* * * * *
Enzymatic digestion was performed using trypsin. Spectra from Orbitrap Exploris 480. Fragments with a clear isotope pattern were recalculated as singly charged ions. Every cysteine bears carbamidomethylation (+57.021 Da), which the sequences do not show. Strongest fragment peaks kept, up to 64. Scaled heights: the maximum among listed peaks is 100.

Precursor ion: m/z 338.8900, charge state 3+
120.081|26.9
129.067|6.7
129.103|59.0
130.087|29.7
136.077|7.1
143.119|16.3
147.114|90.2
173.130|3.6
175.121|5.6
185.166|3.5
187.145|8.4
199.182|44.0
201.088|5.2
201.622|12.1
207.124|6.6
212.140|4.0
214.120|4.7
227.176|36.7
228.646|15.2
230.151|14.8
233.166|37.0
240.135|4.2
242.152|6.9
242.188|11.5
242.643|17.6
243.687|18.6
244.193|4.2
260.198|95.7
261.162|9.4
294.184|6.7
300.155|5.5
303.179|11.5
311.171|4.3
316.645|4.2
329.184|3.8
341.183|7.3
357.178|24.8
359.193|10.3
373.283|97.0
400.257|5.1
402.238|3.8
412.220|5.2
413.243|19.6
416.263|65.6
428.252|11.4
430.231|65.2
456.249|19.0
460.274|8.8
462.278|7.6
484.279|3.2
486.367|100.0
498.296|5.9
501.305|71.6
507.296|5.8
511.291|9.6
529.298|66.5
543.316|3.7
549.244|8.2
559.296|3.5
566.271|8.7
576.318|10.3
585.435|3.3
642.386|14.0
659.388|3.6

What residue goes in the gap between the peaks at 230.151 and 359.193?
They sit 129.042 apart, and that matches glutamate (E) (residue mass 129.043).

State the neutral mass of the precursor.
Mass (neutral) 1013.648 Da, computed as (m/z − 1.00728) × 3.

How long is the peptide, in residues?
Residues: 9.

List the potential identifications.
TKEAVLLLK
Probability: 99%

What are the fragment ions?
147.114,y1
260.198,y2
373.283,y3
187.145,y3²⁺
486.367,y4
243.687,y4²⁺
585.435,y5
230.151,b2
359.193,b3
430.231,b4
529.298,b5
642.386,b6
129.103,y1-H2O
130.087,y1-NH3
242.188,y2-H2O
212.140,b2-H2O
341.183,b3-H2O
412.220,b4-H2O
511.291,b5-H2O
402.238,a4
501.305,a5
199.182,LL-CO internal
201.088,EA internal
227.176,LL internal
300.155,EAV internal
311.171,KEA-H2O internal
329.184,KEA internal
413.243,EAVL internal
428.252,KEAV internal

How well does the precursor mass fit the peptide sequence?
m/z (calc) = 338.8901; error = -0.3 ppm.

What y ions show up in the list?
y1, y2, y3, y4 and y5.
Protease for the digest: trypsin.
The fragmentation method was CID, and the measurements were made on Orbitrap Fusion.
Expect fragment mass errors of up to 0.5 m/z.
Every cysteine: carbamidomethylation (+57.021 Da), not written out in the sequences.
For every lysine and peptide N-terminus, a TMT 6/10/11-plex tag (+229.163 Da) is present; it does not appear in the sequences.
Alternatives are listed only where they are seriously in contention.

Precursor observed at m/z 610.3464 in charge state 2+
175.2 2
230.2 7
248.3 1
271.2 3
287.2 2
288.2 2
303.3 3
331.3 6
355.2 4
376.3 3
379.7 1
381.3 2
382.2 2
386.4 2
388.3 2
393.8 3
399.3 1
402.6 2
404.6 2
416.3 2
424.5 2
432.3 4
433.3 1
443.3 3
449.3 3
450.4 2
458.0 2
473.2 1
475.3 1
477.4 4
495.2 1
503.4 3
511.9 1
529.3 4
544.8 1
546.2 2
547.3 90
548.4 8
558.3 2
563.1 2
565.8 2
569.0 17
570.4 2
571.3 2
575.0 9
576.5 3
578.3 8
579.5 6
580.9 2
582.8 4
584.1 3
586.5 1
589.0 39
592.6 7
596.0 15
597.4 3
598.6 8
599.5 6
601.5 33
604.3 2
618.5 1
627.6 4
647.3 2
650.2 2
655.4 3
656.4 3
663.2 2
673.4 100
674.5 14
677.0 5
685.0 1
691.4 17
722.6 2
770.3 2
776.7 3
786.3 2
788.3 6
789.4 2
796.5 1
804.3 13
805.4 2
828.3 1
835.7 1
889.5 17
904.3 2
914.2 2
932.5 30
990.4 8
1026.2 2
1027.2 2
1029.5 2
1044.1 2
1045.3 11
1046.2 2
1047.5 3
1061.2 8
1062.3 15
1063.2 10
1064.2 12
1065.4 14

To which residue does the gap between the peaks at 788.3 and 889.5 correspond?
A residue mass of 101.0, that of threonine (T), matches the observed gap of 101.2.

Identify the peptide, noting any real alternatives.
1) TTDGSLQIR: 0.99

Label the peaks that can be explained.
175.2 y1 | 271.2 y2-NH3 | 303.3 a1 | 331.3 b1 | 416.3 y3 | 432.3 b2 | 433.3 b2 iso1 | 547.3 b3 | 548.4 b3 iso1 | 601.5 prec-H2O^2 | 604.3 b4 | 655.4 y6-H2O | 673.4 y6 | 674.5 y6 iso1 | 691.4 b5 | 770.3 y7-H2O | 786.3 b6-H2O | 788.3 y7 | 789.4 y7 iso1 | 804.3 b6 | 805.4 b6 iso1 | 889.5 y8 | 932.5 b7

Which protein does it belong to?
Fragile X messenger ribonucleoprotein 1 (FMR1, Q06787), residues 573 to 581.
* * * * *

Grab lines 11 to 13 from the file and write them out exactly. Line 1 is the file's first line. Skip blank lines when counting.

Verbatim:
175.121|5.6
185.166|3.5
187.145|8.4